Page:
In the C language, strings are stored in arrays of characters. Dynamic statements are constructed in C language strings. These statements can then be executed using the PREPARE and EXECUTE statements. These SQL statements cannot reference host variables in the same manner as static statements since the C language variables are not accessible by name when the C program is executing.
To pass information between the statements and the C language variables, a data structure called the SQL Descriptor Area (SQLDA) is used. This structure is set up for you by the SQL preprocessor if you specify a list of host variables on the EXECUTE statement in the USING clause. These variables correspond by position to placeholders in the appropriate positions of the prepared statement.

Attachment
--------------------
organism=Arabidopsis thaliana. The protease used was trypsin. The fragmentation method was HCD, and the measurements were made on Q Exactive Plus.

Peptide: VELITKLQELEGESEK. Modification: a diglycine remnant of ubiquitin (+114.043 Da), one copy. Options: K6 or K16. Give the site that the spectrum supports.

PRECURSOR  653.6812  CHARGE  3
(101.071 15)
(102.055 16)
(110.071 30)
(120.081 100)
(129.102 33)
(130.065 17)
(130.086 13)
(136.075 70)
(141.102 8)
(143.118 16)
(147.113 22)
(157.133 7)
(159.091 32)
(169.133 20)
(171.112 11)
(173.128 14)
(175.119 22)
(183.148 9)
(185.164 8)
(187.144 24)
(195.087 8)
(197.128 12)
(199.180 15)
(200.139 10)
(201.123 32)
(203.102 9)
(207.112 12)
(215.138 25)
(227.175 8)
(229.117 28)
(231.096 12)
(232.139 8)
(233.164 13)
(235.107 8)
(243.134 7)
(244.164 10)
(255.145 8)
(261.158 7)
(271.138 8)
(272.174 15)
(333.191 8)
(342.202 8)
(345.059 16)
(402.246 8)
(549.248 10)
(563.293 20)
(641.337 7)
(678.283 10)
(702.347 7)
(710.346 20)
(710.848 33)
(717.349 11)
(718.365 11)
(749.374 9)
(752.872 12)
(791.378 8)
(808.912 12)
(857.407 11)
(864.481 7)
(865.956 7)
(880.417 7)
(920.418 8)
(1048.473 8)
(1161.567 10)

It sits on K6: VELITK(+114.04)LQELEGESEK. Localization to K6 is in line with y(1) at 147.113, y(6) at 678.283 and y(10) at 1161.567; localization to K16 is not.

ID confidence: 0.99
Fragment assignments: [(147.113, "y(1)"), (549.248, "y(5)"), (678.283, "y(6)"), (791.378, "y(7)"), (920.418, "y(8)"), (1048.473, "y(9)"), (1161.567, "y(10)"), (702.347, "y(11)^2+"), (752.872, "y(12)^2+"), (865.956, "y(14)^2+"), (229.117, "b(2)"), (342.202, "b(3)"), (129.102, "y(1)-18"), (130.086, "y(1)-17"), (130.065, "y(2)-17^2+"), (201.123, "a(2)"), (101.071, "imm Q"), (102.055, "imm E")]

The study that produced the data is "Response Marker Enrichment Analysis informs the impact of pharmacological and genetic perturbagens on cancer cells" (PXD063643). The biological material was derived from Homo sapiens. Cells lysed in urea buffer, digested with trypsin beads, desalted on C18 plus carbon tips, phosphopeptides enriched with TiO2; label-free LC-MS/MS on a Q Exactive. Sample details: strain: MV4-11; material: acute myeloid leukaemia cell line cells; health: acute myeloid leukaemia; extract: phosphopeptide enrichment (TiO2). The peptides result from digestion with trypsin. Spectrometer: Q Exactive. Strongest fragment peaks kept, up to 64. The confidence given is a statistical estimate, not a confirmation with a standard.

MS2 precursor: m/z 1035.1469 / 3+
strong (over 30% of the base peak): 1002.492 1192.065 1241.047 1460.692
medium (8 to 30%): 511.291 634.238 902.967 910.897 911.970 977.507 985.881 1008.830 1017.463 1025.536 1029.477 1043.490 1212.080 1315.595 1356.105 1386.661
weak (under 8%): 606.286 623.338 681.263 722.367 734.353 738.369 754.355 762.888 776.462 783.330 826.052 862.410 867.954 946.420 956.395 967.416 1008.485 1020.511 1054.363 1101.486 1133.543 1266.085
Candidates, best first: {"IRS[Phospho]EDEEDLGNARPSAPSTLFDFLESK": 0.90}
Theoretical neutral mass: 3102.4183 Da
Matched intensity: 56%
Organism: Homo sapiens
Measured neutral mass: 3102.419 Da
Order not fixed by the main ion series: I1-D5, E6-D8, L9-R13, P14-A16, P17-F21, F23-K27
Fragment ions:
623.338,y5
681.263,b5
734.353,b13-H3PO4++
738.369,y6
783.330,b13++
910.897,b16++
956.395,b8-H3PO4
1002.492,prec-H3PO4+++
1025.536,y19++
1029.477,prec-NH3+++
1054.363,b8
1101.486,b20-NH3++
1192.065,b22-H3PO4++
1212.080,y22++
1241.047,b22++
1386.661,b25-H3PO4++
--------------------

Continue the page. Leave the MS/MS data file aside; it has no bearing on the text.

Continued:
A placeholder is put in the statement to indicate where host variables are to be accessed. A placeholder is either a question mark (?) or a host variable reference as in static statements (a host variable name preceded by a colon). In the latter case, the host variable name used in the actual text of the statement serves only as a placeholder indicating a reference to the SQL descriptor area.
A host variable used to pass information to the database is called a bind variable.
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